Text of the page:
I grew up with guns. When we were young, my brothers and I had cap guns, which made a loud noise (the caps had dots filled with gunpowder) when we could convince our parents to buy rolls of caps for us. In elementary school, just ten to fifteen years after the end of World War II, the boys would play “war” on the playground at recess and after lunch. As I remember it, our “enemies” were usually Germans, not Japanese soldiers.
Around the time we were ten, maybe a little earlier, we were allowed to have a BB gun. The strict rule was that if any of us ever shot one of our brothers with the BB gun, it would be taken away forever. About that same age, my dad let me shoot a 22-caliber rifle for the first time. Another rule, which has been stated by others in this conversation, was that I could never point a gun at anything that I did not intend to kill, and that a gun was always considered to be loaded, even if I had just inspected it and determined that it was unloaded.
Dad had a twelve-gauge automatic shotgun with a five-shell capacity, although in Ohio you had to have a device that limited the capacity to three shells if you were deer hunting. He never actually shot a deer on our farm, but he did have a deer head on the wall from his one successful hunting trip in Michigan. He got that one with an 8-mm Mauser, a German army rifle – I don’t know where he got that rifle, but I don’t remember anyone in our family ever actually shooting it. I was allowed to use my grandfather’s 22-caliber/410 gauge over-and-under rifle/shotgun when I went squirrel hunting in the woods behind our farmhouse.
Over the years, I shot two squirrels, one rabbit, one groundhog, and a large number of rats that infested our henhouse and ate our eggs. Now I do not own a gun, and June would be horrified if I ever decided to buy one.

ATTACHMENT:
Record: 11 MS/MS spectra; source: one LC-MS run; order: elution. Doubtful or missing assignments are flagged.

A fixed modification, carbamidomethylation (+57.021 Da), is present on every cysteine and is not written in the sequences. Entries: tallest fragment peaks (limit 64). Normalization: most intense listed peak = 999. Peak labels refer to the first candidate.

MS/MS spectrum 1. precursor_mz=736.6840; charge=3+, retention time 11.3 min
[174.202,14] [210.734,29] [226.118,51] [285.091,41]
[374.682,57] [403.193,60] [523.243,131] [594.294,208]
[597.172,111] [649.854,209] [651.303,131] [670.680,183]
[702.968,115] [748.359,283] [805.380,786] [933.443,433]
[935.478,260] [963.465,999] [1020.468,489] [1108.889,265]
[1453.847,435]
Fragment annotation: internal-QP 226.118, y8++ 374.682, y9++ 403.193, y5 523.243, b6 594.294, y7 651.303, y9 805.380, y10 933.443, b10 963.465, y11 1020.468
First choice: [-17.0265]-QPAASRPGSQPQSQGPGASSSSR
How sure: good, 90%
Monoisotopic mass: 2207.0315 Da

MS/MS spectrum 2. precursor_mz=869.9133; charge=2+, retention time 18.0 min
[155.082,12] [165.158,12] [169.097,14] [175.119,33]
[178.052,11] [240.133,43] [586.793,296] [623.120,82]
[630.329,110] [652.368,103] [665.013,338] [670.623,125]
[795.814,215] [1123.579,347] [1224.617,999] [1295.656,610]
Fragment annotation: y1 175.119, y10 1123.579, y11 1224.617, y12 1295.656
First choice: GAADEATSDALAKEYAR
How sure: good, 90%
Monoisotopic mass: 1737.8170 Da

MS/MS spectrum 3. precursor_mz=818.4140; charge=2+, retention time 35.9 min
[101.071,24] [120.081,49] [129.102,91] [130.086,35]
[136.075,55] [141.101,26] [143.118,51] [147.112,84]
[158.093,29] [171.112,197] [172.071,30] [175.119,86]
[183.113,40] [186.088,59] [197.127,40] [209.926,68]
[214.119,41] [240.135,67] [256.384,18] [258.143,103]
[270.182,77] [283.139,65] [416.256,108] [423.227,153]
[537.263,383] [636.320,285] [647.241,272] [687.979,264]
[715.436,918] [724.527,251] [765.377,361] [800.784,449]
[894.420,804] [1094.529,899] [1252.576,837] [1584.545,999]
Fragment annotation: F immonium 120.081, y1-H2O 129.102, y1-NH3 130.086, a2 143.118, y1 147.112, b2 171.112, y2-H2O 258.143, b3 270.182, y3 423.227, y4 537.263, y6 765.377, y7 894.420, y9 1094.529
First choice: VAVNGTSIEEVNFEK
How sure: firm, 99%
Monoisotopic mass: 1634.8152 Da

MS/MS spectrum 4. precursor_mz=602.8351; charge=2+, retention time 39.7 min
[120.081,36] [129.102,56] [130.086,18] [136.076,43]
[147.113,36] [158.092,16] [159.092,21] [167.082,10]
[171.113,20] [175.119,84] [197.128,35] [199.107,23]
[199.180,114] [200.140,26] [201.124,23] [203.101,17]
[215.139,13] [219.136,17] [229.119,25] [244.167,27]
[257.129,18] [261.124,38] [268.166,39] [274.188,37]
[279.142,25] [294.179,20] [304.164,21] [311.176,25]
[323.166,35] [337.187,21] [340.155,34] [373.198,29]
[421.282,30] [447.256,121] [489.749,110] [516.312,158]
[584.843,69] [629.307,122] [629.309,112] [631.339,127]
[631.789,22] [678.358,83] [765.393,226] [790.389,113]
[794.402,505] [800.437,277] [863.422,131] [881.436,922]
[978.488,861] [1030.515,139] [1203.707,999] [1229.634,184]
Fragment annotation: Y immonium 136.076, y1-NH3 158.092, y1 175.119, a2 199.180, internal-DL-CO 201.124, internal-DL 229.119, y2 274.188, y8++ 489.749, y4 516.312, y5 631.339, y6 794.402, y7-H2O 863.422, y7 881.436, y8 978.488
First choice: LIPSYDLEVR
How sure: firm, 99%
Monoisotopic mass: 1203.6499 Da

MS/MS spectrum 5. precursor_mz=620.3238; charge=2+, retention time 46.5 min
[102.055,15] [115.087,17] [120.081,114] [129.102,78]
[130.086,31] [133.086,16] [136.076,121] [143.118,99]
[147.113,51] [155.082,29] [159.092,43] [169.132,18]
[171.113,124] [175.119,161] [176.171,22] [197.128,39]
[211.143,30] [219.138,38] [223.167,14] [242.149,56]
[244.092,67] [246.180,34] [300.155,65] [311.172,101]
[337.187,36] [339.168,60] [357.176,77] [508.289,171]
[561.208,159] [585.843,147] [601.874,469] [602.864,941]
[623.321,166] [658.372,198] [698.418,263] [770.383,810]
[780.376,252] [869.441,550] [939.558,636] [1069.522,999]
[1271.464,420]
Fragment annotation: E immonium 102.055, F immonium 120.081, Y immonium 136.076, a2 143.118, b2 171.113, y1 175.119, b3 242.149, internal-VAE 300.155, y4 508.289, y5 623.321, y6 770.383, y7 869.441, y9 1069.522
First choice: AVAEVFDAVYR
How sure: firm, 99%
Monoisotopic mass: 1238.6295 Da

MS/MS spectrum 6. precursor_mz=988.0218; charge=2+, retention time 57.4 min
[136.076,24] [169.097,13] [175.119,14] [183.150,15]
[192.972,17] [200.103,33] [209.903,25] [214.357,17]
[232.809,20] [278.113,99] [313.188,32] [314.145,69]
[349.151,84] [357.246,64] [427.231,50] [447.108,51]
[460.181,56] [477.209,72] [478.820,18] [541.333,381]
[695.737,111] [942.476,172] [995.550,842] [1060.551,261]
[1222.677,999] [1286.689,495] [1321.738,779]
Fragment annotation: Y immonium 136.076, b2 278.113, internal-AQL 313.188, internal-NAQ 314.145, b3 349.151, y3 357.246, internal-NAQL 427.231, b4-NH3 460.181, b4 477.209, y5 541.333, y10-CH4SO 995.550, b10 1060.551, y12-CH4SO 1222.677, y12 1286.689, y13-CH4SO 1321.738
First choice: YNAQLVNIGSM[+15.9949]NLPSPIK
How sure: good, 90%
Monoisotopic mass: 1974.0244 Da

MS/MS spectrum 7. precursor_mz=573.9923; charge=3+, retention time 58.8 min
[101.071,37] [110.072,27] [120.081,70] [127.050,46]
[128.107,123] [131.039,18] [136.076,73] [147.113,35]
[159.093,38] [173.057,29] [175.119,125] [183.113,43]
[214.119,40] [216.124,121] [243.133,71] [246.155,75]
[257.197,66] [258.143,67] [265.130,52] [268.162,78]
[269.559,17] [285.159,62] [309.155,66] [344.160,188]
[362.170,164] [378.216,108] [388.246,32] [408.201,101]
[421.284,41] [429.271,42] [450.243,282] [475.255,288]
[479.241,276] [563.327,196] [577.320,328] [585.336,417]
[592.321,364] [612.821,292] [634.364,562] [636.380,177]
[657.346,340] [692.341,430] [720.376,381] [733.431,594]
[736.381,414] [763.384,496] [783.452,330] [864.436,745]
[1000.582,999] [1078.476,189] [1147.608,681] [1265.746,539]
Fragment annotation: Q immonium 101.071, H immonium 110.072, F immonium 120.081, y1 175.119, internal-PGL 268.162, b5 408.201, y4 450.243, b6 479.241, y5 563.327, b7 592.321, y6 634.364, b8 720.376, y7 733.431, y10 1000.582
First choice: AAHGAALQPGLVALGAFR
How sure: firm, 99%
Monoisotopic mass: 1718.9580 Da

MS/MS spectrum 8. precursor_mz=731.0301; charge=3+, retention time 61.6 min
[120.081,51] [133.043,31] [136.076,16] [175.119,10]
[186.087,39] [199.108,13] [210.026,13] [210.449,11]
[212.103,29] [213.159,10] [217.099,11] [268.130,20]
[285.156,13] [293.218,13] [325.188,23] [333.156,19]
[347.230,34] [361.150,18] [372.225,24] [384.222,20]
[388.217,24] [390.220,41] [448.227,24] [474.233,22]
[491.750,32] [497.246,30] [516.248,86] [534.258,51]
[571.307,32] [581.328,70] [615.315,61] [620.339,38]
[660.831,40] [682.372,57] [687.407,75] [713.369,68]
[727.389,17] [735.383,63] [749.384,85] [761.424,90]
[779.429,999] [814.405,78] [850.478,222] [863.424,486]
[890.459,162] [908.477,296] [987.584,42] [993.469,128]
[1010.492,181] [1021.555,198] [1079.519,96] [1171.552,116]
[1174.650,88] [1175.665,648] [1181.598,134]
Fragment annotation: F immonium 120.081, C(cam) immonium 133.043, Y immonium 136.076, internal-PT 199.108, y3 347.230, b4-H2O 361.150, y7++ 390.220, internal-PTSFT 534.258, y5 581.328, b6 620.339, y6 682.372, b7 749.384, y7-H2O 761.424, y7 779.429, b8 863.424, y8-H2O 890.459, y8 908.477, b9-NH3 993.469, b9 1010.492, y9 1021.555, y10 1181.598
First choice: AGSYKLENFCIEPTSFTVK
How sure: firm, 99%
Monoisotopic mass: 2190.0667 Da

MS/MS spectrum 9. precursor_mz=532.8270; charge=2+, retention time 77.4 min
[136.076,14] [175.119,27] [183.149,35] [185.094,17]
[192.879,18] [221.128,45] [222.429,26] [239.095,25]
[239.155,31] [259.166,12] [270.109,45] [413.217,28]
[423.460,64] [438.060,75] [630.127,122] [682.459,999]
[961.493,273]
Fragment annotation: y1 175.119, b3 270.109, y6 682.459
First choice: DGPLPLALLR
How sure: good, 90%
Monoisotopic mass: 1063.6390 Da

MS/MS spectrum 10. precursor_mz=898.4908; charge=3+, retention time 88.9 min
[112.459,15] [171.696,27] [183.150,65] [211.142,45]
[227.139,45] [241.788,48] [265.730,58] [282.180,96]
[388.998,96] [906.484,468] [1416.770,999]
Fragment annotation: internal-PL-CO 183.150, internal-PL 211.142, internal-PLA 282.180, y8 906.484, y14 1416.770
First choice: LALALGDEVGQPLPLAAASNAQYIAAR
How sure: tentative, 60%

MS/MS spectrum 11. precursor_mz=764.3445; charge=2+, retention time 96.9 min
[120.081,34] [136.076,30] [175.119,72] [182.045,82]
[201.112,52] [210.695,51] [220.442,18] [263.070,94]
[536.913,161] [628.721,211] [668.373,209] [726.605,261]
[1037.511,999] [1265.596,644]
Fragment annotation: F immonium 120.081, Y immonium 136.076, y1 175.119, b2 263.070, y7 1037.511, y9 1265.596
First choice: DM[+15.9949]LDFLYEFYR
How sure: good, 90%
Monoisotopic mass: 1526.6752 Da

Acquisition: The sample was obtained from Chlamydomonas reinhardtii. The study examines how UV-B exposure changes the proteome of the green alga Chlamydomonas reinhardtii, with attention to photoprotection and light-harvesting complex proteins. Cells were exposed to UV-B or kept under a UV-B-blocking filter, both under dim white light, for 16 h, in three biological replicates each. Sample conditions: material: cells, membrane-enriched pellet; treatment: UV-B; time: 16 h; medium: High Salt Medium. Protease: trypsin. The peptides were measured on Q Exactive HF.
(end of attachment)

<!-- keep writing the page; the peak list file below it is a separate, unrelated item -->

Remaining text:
That’s all background information. I grew up with guns, know how to use them, and have a very healthy respect for them as dangerous pieces of equipment. There are way too many people, however, who do not have that same respect for them.
If you think about America’s “gun culture”, think about the influences that our kids are exposed to. On television, far too many times the answer to a problem seems to be to use a gun to solve it. That attitude then extends to problems that people see in real life. “He disrespected me, so I had to shoot him.” “She dumped me for that other guy, so I had to shoot them both.” “He wore the wrong colors in this neighborhood, so I had to protect our turf.”
And now the technology of guns is far more destructive. I’m not convinced that “semi-automatic” weapons should be outlawed. The 22-caliber rifle that I used for target (and rat) shooting as a teenager could hold 20 “short” cartridges or 15 “long rifle” cartridges. But it was just a hunting rifle. Now you see people buying AR-15s and similar guns that are really just slightly disabled military weapons. After watching dozens of movies and countless video games in which those types of weapons are used to commit mayhem, is it surprising that young people with a grudge use them to “solve” their problems?
We won’t solve the problem of guns by outlawing them, we’ll only solve it by making their use unacceptable.